John Heath

The launch of the Rosemarket Local History Society website and the subsequent publicity it generated, came to the attention of a member of the Heath family, who had lived in Rosemarket over seventy years ago.

The parents Harry and Doris, and sons John and Hal (who had been christened William Henry but was known as Harold or Hal), moved into the property that was then known as The Old Vicarage in mid 1951. Then in 1953 daughter Daphne was born, followed in 1958 by a son David. John, who was 14 years old at the time the Heath family moved into The Old Vicarage, was to spend most of his teens there until November 1954 when he left home to study to be an Electrical Engineer in England. In July 1963, the Company he was working for asked to him to go to Australia for three years, and except for two separate periods of one year and two year’s duration, when he worked in California, he has lived there ever since.

John realised after his father had died that he knew very little about his life prior to his marriage. In an attempt to ensure that this would not be the case for his children, John has written his autobiography and has kindly agreed to share some of his recollections of living at The Old Vicarage with us. What follows are extracts from his beautifully written document.

How The Old Vicarage, Rosemarket, became our new home

We were living in one of the new council houses in nearby Waterston in late 1950 and despite it having all the modern facilities Mother hated it. She had grown up on her uncle’s farm in Waterston, and loved tending to all the animals and working with the two farm hands her uncle employed. Her connection with the land came to an abrupt end in 1936 when she married my father, who, at that time, was an officer in the British Merchant Navy. Mother never lost her ‘love for the land’ which led her deciding some years later that she had to find a place where she could again have a few animals to look after.

Her search ended several months later when she found just what she was looking for in The Old Vicarage in Rosemarket and we moved into it in mid 1951.The house had originally been the home of the vicars of Rosemarket, and presumably had been originally called The Vicarage. When the New Vicarage was built sometime prior to WWI, the Vicarage, along with a field of about three acres in area, was sold and became known as The Old Vicarage.

It was an idyllic spot and one of the first things Mother did was to change the name of the property to ‘The Glen’, as it was in a shallow sheltered valley with a crystal clear stream flowing through it. The photograph, which was taken shortly after we moved in, shows The Glen with the much grander New Vicarage to its left. The boundary hedge between the two properties had two gates in it that allowed access between them. A variety of tall trees provided protection from the north and west. The stream was dammed at two places to the left of the photo to form small ponds, and below these the valley was thickly wooded with a wide variety of large and small deciduous trees. The woods stretched from here to Westfield Mill and beyond, and they provided a useful source of wood to eke out the coal we burnt to heat the house. They also gave us a great playground and we spent much of our leisure time playing in them.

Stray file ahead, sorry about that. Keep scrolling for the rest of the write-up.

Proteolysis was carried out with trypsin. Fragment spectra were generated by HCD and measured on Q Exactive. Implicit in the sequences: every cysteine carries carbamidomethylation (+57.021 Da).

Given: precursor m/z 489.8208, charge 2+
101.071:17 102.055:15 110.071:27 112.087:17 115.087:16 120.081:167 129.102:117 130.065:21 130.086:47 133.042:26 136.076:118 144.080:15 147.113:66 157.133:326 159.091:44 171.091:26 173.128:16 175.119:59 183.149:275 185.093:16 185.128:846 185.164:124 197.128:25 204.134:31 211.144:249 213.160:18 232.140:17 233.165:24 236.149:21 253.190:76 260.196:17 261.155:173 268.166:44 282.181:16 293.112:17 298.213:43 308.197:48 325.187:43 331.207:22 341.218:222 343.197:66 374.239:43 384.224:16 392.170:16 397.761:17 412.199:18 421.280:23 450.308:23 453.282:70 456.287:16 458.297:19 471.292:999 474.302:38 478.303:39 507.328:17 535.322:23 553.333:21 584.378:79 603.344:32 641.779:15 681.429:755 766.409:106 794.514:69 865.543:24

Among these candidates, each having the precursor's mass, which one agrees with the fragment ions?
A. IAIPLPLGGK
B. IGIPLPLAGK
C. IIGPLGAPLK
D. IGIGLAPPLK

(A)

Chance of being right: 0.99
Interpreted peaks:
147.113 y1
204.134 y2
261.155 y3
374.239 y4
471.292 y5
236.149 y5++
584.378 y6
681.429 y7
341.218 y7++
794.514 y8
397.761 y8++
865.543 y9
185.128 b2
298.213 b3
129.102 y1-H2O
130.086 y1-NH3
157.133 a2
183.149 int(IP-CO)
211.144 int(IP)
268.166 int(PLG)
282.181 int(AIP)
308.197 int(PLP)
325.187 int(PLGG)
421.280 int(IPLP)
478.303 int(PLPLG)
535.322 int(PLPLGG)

The smallholding had a large and productive vegetable garden. It had been cultivated over a great many years, and it’s incredibly fertile soil had enabled the previous owners and later my family to grow an impressive array of vegetables. The field was less fertile with large patches of bracken. It would have benefited greatly from an occasional dressing of lime and fertiliser, but we could not afford to do this.

The Glen had none of the domestic services that were found in most houses – it did not have electricity, gas or piped water, so, as we had done when we lived in nearby Scoveston Fort during the War, we had to rely on an open coal fire or a paraffin-fuelled primus stove for cooking and heating, Tilley lamps for lighting, and on a well, which was about sixty yards from the house, for water. There was one usable out building which was a large tin shed. This was sub-divided to serve as a workshop, store room, cow shed, pig sty and poultry shed, and the only toilet was attached to it. There were also ruins of what we understood had been a coach house and several pigsties but these were in such a dilapidated state to be unusable and even if they were worth rebuilding, we could not afford to have done so. 

Access to The Glen was by a narrow unsealed laneway that crossed the top end of the field from the main road. This field is where cricket matches were played in later years. A short branch off the lane provided access to the New Vicarage. The final section as it neared our house was slightly steeper as it descended into the valley, and in rainy periods, which were all too frequent, this fifty yard section became quite slippery and made it difficult for the occasional vehicle that delivered some supply or other to us, to exit the property. 

The house was two storied with two large rooms downstairs, each with an open fire, and an annex on the north side, which served as a dairy. Upstairs there were two large and one smaller bedroom, all large enough to accommodate double beds. My parents slept in the largest room and, for some reason, my brother and I slept in a double bed in the smaller one. The other large room was used as a storeroom. Each of the five rooms had a small square window which despite facing south did not admit much light and the rooms were quite dark even when it was a bright sunny day.